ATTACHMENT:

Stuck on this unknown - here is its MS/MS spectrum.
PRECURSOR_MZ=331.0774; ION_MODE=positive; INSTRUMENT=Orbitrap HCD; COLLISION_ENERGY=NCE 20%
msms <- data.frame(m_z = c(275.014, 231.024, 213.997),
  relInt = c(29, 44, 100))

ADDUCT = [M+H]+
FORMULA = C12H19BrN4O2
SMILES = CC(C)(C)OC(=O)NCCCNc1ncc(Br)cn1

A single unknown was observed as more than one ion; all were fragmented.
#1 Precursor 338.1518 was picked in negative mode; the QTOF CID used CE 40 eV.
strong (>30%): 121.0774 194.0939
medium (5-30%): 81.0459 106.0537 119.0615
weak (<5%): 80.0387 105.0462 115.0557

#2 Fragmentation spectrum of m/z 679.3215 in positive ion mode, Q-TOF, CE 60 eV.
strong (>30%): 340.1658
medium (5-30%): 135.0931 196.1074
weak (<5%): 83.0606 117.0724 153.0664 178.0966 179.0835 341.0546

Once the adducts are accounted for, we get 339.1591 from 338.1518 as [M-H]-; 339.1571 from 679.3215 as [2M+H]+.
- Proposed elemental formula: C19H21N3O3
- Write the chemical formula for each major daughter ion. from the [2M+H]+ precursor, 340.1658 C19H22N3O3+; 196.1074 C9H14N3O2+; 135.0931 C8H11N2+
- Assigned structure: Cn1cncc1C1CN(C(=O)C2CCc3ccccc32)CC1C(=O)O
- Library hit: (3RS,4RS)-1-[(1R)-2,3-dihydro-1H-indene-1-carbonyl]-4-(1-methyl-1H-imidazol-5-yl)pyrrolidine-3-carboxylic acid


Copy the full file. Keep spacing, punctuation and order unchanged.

Stuck on this unknown - here is its MS/MS spectrum.
PRECURSOR_MZ=331.0774; ION_MODE=positive; INSTRUMENT=Orbitrap HCD; COLLISION_ENERGY=NCE 20%
msms <- data.frame(m_z = c(275.014, 231.024, 213.997),
  relInt = c(29, 44, 100))

ADDUCT = [M+H]+
FORMULA = C12H19BrN4O2
SMILES = CC(C)(C)OC(=O)NCCCNc1ncc(Br)cn1

A single unknown was observed as more than one ion; all were fragmented.
#1 Precursor 338.1518 was picked in negative mode; the QTOF CID used CE 40 eV.
strong (>30%): 121.0774 194.0939
medium (5-30%): 81.0459 106.0537 119.0615
weak (<5%): 80.0387 105.0462 115.0557

#2 Fragmentation spectrum of m/z 679.3215 in positive ion mode, Q-TOF, CE 60 eV.
strong (>30%): 340.1658
medium (5-30%): 135.0931 196.1074
weak (<5%): 83.0606 117.0724 153.0664 178.0966 179.0835 341.0546

Once the adducts are accounted for, we get 339.1591 from 338.1518 as [M-H]-; 339.1571 from 679.3215 as [2M+H]+.
- Proposed elemental formula: C19H21N3O3
- Write the chemical formula for each major daughter ion. from the [2M+H]+ precursor, 340.1658 C19H22N3O3+; 196.1074 C9H14N3O2+; 135.0931 C8H11N2+
- Assigned structure: Cn1cncc1C1CN(C(=O)C2CCc3ccccc32)CC1C(=O)O
- Library hit: (3RS,4RS)-1-[(1R)-2,3-dihydro-1H-indene-1-carbonyl]-4-(1-methyl-1H-imidazol-5-yl)pyrrolidine-3-carboxylic acid